Check out the AWESOME video on YouTube.
AWESOME, the Association for Women Engineers, Scientists, Or Mathematicians Empowerment, is a new WVU Tech student group dedicated to supporting female students in STEM programs and sharing STEM with K-12 schools.
The organization hosted its kickoff Mix & Mingle event on Thursday, October 23 in WVU Tech’s Leonard C. Nelson College of Engineering and Sciences auditorium. At the event, attendees heard from guest speaker, Millie Marshall, President of Toyota Motor Manufacturing West Virginia, Inc., who oversees the company’s manufacturing facility in Buffalo, West Virginia.
Marshall delivered a message of encouragement to students, shared tips for finding success in the workplace and charged AWESOME members with helping to change the culture around gender roles in STEM fields.
“I was fortunate to grow up in a family where I never felt like I couldn’t do everything I wanted to do,” said Marshall. “But there are perceptions that need to change from an overall cultural perspective. We’ve got to combat the image that engineering or manufacturing is your grandfather’s job, and the first step is to get students interested in STEM at a young age.”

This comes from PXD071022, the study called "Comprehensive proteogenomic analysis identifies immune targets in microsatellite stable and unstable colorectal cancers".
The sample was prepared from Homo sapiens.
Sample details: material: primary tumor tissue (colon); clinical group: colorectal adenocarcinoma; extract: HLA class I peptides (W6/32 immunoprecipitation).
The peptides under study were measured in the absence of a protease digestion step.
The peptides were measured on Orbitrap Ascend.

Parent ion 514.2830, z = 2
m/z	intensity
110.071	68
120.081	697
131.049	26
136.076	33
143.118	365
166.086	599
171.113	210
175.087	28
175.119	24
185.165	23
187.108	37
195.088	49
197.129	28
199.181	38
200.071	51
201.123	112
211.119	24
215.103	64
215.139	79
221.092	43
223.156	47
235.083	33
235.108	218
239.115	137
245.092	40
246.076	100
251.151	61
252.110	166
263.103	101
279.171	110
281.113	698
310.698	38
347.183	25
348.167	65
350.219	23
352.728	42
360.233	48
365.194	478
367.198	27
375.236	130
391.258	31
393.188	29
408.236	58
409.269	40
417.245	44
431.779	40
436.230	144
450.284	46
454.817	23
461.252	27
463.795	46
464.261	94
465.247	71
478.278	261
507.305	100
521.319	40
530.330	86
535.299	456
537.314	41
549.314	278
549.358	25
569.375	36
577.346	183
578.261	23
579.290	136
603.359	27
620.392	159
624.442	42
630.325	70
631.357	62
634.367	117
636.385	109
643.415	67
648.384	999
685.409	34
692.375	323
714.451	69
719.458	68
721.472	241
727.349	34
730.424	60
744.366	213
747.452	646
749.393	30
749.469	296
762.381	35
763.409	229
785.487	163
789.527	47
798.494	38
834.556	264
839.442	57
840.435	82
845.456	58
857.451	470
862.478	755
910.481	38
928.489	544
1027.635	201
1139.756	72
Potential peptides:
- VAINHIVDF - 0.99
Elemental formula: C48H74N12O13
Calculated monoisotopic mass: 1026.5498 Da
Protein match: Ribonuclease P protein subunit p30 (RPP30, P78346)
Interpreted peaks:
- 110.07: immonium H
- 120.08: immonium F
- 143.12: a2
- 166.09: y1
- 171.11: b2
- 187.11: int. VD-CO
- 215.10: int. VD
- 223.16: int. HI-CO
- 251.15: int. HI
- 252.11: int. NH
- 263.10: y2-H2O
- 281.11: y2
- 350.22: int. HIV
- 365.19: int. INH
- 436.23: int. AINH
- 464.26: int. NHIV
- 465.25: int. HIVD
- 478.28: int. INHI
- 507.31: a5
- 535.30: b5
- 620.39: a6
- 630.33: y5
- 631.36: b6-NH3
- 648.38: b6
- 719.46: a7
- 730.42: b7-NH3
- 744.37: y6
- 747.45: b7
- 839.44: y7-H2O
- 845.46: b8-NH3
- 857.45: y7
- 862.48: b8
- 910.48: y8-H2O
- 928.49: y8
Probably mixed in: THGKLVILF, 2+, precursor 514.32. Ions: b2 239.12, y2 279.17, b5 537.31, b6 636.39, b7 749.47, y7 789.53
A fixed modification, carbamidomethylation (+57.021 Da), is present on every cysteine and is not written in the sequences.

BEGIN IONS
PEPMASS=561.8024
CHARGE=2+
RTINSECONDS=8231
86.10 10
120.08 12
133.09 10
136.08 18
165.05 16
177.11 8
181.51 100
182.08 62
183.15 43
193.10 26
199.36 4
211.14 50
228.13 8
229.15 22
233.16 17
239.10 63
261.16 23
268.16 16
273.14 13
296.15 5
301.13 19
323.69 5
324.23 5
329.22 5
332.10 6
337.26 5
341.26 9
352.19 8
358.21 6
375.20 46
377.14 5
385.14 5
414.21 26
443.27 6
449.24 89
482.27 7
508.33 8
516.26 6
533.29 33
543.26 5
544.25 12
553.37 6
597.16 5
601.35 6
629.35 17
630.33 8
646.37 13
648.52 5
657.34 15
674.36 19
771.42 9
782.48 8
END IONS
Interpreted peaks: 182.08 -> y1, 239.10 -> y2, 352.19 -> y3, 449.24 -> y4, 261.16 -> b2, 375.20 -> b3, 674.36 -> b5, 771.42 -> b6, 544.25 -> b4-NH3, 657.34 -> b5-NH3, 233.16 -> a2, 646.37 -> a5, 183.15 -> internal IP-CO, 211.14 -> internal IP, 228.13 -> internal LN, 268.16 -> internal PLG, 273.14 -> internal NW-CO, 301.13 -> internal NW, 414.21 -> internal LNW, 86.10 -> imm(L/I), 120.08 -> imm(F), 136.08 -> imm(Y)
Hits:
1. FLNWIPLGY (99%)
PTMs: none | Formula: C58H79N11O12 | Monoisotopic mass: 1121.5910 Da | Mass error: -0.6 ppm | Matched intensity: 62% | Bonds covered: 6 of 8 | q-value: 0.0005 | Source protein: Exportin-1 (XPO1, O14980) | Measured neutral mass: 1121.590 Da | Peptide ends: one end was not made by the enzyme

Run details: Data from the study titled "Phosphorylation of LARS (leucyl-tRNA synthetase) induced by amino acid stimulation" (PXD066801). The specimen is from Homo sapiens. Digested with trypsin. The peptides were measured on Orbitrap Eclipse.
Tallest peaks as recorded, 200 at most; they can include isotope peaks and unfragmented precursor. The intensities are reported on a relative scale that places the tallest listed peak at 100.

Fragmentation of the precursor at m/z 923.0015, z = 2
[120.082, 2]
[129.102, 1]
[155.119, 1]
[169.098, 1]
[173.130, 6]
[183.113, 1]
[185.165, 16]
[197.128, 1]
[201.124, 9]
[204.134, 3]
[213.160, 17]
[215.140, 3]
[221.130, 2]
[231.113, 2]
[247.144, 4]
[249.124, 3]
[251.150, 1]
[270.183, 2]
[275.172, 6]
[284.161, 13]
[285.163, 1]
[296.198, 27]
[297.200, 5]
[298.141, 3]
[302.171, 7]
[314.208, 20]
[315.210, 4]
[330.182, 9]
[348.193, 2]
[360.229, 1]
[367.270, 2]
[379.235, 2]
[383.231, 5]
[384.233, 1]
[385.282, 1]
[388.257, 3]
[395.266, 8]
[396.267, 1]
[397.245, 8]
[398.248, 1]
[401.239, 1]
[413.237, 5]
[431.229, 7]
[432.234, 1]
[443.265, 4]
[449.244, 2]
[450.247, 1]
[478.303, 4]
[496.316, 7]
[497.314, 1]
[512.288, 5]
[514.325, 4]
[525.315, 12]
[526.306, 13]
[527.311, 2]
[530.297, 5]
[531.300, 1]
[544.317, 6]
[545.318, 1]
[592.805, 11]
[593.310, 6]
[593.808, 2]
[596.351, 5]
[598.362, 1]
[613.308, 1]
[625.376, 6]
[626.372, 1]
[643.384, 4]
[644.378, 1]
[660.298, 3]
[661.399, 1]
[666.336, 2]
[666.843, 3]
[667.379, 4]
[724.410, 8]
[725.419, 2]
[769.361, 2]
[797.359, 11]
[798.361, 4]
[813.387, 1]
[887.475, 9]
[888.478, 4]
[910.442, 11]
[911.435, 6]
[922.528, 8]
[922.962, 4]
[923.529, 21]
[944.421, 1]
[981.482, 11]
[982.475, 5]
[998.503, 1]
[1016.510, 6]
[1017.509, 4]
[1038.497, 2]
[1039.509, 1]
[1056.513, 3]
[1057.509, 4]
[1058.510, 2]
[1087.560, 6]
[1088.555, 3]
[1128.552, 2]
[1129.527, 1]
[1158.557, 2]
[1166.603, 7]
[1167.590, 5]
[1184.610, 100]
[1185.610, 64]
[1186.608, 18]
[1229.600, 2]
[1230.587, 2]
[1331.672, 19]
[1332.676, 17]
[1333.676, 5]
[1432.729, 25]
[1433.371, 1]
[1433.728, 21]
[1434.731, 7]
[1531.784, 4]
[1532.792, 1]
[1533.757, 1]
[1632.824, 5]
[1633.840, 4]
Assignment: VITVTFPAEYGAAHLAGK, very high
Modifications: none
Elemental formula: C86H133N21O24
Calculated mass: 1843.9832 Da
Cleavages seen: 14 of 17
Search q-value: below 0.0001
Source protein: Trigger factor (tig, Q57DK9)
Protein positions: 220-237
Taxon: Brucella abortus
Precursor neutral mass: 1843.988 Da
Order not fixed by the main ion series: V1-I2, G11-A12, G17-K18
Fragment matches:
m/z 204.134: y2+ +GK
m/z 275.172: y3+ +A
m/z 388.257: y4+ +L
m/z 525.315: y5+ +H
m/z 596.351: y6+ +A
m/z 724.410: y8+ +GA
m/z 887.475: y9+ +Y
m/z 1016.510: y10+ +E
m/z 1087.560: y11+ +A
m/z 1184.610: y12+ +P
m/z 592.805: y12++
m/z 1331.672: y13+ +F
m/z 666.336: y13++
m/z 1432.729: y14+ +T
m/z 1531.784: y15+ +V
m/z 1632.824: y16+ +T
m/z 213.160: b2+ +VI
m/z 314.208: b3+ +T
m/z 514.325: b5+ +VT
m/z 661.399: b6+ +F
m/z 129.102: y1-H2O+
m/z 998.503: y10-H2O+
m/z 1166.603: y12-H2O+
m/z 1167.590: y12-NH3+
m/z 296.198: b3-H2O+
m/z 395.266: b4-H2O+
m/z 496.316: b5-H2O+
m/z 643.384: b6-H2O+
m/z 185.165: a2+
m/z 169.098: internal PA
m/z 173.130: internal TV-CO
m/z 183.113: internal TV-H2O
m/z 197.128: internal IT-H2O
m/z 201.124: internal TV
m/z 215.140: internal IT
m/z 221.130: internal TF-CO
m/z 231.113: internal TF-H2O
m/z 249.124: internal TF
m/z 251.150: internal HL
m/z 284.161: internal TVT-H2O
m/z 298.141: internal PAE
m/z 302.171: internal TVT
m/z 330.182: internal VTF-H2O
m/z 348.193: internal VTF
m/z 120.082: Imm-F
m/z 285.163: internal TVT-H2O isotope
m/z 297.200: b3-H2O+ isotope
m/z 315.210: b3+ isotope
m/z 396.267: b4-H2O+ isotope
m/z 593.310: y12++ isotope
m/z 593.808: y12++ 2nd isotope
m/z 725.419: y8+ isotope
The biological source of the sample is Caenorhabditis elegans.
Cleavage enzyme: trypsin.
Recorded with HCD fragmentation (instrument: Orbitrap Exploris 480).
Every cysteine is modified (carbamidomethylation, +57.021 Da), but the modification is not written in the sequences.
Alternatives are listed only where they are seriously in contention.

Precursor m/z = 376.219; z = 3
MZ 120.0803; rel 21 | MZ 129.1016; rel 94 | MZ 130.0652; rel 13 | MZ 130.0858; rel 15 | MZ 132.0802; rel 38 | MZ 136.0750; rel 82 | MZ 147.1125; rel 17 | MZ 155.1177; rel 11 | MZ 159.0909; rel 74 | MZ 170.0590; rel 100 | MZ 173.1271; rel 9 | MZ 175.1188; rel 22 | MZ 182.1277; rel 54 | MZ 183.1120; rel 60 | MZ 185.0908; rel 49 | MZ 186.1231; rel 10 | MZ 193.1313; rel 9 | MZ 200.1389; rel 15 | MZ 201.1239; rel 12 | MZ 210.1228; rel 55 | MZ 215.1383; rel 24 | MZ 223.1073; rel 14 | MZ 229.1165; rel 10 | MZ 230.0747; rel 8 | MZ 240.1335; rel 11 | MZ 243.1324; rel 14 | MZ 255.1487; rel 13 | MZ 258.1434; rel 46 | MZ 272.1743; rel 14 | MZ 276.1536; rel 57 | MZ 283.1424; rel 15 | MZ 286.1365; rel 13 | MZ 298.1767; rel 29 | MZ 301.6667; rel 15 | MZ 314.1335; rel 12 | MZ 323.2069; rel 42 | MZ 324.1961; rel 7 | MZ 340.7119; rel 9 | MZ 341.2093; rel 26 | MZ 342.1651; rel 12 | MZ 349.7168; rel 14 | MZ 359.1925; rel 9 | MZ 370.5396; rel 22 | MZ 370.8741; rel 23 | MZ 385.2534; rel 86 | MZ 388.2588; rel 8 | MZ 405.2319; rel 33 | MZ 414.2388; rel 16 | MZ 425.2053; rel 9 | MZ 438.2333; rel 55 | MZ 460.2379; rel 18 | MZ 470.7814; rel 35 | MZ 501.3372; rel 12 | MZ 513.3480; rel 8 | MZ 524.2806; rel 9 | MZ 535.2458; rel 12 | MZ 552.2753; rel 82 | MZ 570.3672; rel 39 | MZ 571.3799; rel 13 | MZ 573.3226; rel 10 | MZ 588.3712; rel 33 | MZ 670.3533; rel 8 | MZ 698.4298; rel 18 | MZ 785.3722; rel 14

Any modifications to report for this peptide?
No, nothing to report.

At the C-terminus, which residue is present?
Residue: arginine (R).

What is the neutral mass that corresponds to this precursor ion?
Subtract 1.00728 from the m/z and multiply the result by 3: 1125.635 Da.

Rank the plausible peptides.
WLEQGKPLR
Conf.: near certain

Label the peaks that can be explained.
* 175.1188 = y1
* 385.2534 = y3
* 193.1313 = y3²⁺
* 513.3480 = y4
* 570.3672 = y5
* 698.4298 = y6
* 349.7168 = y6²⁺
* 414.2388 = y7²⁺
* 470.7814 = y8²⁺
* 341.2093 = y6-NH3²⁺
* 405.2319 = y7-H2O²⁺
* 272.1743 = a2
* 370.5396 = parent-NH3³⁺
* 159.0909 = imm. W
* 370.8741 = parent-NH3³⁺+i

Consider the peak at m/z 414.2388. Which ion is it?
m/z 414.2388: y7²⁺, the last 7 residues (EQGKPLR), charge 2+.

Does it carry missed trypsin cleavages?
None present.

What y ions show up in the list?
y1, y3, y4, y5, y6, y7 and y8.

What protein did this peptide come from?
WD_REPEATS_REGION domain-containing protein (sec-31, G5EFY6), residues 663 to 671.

Dr. Stephany Coffman-Wolph, AWESOME faculty advisor and professor in the WVU Tech department of Computer Sciences and information Systems, said the group will give members a chance to take that challenge to the classroom by participating in outreach programs that get young students interested in pursuing these important fields.
“We need to pull them at those early, early ages and get the students involved during the outreach, before they have been influenced, before someone has said to them ‘you can’t do that.’ We want to get them before that so that we can say ‘hey, you can do this,’” she said.
In addition to outreach, the organization will allow members to participate in networking events, STEM conferences and mentorships with faculty and industry professionals.
Kristie Tran, WVU Tech mechanical engineering major and Vice President of AWESOME, said the group is much more than a just a girls’ club.
“It’s a space for all the women in STEM to get together, to talk with each other, to encourage each other – just to know that someone’s there with you, and you’re not alone,” she said.